I debated long and hard what to name this paper doll. I had a friend in high-school who was Japanese American named Claire, and I almost named the paper doll (with whom she shares really no resemblance) Claire, but then I decided I wanted to actually try to find a name with Asian origins which started with C. I wanted it to be a fairly common name and I didn’t care if it was Chinese or Korean or Japanese or really from anywhere else.
Being as I know nothing about traditional naming practices of pretty much any Asian country and being as I didn’t really feel like learning them, I ended up pawing around baby name sites looking for something I could pronounce and which was not hyper unusual. I don’t know how common this name is, but based on the fact that several actresses in Hong Kong have it, I think it can’t be that unusual. (Thank you, Wikipedia.)
There will be another paper doll next week and then some costumes to dress them both in. Once I have a few more dolls, I’ll do more clothing. I just wanted to have a range of different dolls for dressing up. I’ve written before about the large number of child development studies which have been done about the need for children to see themselves reflected in their toys. While I don’t usually think much about children when I’m working on paper dolls, I do try to have many different skin tones and hair colors and combinations, so that almost any child could be given a paper doll that looked like them. Plus it keeps me amused. I’m always divided between the desire to have a bunch of different skin tones and the practical need to create mix and match clothing options. The biggest issue is shoes which often show some skin and then can only be worn by paper dolls who have the same color skin as the skin shown in the shoes.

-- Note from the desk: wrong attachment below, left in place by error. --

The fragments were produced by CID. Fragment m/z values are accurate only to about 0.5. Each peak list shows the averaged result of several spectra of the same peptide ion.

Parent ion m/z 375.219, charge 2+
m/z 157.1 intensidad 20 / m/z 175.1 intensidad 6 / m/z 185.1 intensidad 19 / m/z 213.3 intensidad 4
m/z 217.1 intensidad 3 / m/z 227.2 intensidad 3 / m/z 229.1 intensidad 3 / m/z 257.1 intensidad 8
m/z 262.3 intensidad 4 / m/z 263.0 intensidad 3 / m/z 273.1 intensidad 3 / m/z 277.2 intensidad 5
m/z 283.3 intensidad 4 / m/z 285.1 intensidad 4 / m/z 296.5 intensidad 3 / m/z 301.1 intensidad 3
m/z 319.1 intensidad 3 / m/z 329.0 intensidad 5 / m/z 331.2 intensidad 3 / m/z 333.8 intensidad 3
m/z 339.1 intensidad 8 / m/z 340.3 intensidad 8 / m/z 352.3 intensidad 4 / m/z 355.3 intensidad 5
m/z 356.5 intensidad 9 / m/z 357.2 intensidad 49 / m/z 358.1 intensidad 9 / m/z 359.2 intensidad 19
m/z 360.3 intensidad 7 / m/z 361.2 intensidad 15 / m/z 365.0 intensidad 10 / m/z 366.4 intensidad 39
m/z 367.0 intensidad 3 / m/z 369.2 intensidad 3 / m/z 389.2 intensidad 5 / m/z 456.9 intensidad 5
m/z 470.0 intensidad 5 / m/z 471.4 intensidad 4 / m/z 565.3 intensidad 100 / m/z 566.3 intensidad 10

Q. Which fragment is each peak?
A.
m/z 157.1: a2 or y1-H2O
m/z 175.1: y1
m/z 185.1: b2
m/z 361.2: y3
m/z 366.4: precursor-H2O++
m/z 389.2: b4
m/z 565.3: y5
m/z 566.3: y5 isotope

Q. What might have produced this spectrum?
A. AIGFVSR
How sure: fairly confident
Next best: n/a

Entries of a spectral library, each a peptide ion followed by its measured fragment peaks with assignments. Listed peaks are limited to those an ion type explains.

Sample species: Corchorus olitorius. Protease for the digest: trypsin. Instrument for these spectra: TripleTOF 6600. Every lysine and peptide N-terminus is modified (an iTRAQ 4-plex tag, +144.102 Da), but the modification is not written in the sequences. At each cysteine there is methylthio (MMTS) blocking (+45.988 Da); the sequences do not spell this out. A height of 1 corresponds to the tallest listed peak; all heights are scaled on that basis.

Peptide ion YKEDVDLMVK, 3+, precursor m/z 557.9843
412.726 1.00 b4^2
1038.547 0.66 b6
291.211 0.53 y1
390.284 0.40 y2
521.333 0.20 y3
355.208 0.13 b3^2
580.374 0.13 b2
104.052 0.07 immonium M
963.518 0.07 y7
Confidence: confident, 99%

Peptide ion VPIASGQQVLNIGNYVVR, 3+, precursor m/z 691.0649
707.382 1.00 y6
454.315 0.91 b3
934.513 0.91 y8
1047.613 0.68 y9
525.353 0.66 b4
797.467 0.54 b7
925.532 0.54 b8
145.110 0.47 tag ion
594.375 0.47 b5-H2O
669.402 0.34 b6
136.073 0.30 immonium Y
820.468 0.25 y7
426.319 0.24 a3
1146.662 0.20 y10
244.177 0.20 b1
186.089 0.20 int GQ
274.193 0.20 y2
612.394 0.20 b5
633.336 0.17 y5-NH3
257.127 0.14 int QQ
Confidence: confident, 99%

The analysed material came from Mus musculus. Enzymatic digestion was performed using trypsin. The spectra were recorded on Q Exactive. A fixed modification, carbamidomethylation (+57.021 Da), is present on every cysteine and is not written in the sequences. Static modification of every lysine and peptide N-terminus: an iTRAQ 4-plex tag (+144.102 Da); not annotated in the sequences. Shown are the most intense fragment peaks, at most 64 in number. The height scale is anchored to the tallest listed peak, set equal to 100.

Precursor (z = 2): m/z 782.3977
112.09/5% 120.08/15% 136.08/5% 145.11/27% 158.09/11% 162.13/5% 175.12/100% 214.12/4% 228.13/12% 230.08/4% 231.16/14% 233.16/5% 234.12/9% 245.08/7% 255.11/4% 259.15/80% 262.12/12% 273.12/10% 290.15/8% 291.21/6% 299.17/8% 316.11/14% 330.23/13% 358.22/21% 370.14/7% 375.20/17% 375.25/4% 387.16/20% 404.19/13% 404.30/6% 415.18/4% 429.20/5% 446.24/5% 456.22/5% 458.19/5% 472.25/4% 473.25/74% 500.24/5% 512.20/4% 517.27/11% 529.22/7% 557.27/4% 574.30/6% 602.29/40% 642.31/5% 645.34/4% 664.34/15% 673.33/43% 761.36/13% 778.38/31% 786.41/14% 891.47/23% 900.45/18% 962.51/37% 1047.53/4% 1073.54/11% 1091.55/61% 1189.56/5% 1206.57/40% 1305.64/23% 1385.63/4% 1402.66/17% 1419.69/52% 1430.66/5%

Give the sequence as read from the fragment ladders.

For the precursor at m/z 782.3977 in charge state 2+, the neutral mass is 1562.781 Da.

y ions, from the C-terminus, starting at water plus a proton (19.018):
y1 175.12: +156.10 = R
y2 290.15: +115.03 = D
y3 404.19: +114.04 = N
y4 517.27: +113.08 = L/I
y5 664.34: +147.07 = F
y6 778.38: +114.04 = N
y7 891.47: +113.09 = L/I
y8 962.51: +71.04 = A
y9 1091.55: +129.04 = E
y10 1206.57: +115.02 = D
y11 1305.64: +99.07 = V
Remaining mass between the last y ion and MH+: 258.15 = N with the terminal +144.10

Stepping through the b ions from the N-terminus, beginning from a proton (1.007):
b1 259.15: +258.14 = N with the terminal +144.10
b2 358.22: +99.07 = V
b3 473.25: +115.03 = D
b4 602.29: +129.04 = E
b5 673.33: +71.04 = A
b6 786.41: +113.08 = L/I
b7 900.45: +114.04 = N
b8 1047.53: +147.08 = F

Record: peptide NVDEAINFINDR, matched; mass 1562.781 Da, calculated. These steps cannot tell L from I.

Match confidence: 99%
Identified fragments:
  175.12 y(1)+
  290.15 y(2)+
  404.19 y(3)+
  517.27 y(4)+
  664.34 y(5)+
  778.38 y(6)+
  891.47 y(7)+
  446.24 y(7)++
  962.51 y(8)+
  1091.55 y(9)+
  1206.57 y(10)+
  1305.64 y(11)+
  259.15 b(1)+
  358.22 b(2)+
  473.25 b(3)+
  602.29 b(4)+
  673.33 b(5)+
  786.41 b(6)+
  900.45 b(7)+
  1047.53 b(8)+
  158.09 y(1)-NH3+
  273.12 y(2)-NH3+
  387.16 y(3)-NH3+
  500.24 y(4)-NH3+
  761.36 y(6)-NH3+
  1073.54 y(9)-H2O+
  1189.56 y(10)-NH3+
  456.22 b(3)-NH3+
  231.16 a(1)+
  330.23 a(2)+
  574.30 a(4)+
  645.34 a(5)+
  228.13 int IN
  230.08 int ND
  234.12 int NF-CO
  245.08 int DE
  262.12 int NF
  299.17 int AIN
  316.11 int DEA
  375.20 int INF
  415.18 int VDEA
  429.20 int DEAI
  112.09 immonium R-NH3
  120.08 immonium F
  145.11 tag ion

Some people worry about world hunger, I worry about paper doll shoes.